Howard's Story

“Hello, my name is Barbara. Can I give you a hug?” As an introduction during a situation of great stress, this was perfect. And as an introduction to the Hospice At Home team it perfectly summarised what they do: a warm arm around the shoulder with the personal touch. I and my family will never forget what the Team meant to us during a few weeks in June 2019: the worst weeks of our lives.

Having made that initial call, things moved very quickly. We had a visit the next day and it was explained to us what the Team would do for us. Working with the Community Nurses we would be called on morning, afternoon and evening as required to administer whatever medication was needed and to generally monitor my wife Mary’s situation.

Looking back even just a few months, the events of the following two weeks are rather a blur. The attention Mary received was unbelievable and nothing was ever too much trouble. The answer to any problem was only ever a phone call away. And the attention of the Team was not just on Mary but they kept a close watch on how I was dealing with everything too. Despite the stress of the situation we quickly became friends with the many members of the Team and we were comforted in the knowledge that someone was always available to us. Remarkably, it was not all sadness and gloom and I recall many occasions of banter and laughter.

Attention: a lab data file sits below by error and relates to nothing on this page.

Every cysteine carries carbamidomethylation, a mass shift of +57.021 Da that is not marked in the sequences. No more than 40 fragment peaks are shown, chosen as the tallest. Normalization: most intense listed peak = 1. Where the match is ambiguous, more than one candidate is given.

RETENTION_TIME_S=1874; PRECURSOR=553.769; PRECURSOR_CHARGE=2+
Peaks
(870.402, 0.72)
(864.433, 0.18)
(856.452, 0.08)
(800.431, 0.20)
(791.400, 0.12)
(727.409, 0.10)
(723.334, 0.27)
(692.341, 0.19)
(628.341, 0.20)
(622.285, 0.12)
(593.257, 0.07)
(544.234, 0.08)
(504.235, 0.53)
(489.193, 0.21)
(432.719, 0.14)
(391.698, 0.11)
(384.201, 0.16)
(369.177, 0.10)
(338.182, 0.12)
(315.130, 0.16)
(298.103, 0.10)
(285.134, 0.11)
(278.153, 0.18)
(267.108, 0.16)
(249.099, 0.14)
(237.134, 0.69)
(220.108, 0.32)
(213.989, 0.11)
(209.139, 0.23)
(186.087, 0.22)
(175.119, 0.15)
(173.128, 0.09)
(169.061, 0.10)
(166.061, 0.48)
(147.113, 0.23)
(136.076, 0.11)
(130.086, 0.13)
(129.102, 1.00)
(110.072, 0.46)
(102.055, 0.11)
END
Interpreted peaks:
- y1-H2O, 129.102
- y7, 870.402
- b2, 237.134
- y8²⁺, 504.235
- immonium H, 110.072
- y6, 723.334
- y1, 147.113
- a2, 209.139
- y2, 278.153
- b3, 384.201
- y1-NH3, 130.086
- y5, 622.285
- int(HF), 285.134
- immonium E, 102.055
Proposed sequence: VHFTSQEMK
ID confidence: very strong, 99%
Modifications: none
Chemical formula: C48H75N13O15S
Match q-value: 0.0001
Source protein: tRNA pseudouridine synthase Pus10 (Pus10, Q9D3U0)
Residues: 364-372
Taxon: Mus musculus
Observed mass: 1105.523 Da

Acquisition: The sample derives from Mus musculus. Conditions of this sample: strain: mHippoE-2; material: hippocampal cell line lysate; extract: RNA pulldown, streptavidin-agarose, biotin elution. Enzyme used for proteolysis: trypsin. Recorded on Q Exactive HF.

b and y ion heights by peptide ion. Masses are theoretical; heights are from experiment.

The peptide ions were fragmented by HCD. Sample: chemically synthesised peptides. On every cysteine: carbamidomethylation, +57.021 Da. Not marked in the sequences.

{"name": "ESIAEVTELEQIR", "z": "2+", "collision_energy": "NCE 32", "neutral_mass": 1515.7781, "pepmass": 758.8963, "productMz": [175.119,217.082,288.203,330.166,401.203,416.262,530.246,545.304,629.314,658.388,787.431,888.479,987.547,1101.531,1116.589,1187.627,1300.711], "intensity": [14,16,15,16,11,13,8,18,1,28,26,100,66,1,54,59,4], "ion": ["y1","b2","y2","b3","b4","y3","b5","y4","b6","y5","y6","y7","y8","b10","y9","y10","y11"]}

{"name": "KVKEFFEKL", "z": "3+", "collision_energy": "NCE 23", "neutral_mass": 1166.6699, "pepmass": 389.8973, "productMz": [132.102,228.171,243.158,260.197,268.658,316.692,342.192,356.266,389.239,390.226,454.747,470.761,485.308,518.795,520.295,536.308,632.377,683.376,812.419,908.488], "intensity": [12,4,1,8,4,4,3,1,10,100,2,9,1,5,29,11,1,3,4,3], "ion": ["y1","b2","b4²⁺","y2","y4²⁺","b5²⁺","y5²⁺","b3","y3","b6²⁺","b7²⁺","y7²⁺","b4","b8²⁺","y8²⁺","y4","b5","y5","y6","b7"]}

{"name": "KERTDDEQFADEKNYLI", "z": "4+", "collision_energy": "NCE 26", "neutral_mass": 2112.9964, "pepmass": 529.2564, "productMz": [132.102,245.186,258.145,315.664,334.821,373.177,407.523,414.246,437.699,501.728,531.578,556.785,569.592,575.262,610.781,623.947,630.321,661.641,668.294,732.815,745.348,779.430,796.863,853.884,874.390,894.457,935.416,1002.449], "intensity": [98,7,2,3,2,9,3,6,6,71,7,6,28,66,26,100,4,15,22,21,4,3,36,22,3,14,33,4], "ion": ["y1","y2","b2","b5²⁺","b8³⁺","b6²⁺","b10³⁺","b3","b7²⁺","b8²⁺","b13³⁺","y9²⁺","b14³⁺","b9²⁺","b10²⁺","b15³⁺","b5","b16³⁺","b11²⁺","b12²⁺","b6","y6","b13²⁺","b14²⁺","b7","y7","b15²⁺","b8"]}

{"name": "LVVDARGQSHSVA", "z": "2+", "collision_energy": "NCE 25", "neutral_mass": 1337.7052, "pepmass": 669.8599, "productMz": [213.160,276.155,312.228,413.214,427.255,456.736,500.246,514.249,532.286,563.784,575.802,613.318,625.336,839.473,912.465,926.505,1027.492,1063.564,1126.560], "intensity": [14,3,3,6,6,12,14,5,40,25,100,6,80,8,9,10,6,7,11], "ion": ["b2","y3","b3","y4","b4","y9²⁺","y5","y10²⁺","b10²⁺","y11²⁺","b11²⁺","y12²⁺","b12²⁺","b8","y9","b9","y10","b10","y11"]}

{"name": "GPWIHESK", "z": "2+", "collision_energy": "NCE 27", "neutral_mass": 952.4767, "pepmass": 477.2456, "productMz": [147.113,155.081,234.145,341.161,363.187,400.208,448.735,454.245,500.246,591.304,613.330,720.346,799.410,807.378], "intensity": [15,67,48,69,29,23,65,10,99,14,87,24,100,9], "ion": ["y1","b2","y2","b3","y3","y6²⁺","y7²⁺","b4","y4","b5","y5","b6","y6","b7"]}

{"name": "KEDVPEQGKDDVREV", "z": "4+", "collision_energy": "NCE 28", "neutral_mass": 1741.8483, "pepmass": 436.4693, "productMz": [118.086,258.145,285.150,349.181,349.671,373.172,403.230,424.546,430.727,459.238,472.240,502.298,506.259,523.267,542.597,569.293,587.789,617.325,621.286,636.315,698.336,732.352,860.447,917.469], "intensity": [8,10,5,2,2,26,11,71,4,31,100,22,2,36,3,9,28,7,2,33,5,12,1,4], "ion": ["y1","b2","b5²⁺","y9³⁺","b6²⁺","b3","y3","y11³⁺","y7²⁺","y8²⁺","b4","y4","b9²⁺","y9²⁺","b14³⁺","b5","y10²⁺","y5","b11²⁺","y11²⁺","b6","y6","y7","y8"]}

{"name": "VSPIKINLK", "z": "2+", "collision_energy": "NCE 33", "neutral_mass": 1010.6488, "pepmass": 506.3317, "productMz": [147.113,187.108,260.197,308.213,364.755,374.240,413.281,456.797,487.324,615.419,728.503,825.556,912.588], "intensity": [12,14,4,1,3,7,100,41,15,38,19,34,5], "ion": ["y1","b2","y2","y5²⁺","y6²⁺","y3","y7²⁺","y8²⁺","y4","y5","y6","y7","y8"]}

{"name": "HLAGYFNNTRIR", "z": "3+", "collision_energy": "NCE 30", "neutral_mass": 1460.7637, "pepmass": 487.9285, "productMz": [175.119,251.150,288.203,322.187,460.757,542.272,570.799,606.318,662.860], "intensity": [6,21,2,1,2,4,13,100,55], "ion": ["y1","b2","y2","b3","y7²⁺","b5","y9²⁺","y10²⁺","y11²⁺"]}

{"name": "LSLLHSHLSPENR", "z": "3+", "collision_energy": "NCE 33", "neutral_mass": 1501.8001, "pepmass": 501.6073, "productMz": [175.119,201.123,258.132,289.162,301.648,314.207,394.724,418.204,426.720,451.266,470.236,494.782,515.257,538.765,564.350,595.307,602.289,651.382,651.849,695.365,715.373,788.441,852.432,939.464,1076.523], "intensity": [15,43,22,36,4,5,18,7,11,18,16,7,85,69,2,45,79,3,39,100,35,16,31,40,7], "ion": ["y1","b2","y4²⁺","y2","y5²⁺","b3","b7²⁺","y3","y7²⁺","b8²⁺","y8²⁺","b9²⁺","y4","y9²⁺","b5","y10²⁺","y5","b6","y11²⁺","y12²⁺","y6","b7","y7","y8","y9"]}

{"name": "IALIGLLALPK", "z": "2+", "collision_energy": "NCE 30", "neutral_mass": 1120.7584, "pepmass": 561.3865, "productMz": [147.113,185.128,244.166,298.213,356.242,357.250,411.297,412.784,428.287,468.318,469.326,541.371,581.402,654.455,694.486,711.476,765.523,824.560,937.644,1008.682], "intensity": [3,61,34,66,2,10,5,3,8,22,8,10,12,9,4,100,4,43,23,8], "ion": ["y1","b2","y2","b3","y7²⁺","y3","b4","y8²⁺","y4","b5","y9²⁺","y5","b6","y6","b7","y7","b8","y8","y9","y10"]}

During Mary’s illness she felt secure and comfortable in the knowledge that ‘our’ Team from Hospice at Home would be there to ensure that she would always be cared for as an individual and with dignity. It is such a special service which is provided and they have to be such special people to do what they do, every day, with such humanity and compassion. I cannot thank them enough and I hope these words convey some small essence of what Hospice At Home means – a hug and an arm around the shoulder. In the midst of the worst times and with all the specialist drugs doing their best, the focus on the patient as a special individual means so much.

Howard Callow 

Hospice at Home and Community Nursing

We believe that everyone should receive hospice influenced care that is well co-ordinated, flexible and personal to you when you need it, in a setting of your choice. We are committed to delivering the highest quality of service and clinical care to patients, their families or their carers.  



Palliative Care Clinical Nurse Specialist Team

Our dedicated team of Palliative Care Specialist Nurses (PCCNS) visit patients at home, nursing homes, residential homes or in hospitals. The role of the team is to provide advice on pain management and other symptoms including sickness, constipation, reduced appetite and tiredness.

The team works closely with your GP, hospital consultant and other health care professional within the community. They also provide advice, education and support to patients, families, carers and other professionals so that regardless of location your carers are equipped with the knowledge and skills that will support you to live well, your way, to the end of your life.

You can be referred to the PCCNS Team through one of the following:

  • General Practitioner
  • Hospital Consultant /Medical team
  • Clinical Nurse Specialist includes OPAS Nurses
  • Senior Allied Health Professionals
  • District Nursing Team Leaders/ Long Term Conditions Co-ordinators


Hospice at Home

Our Hospice at Home service plays a pivotal role within our community nursing service.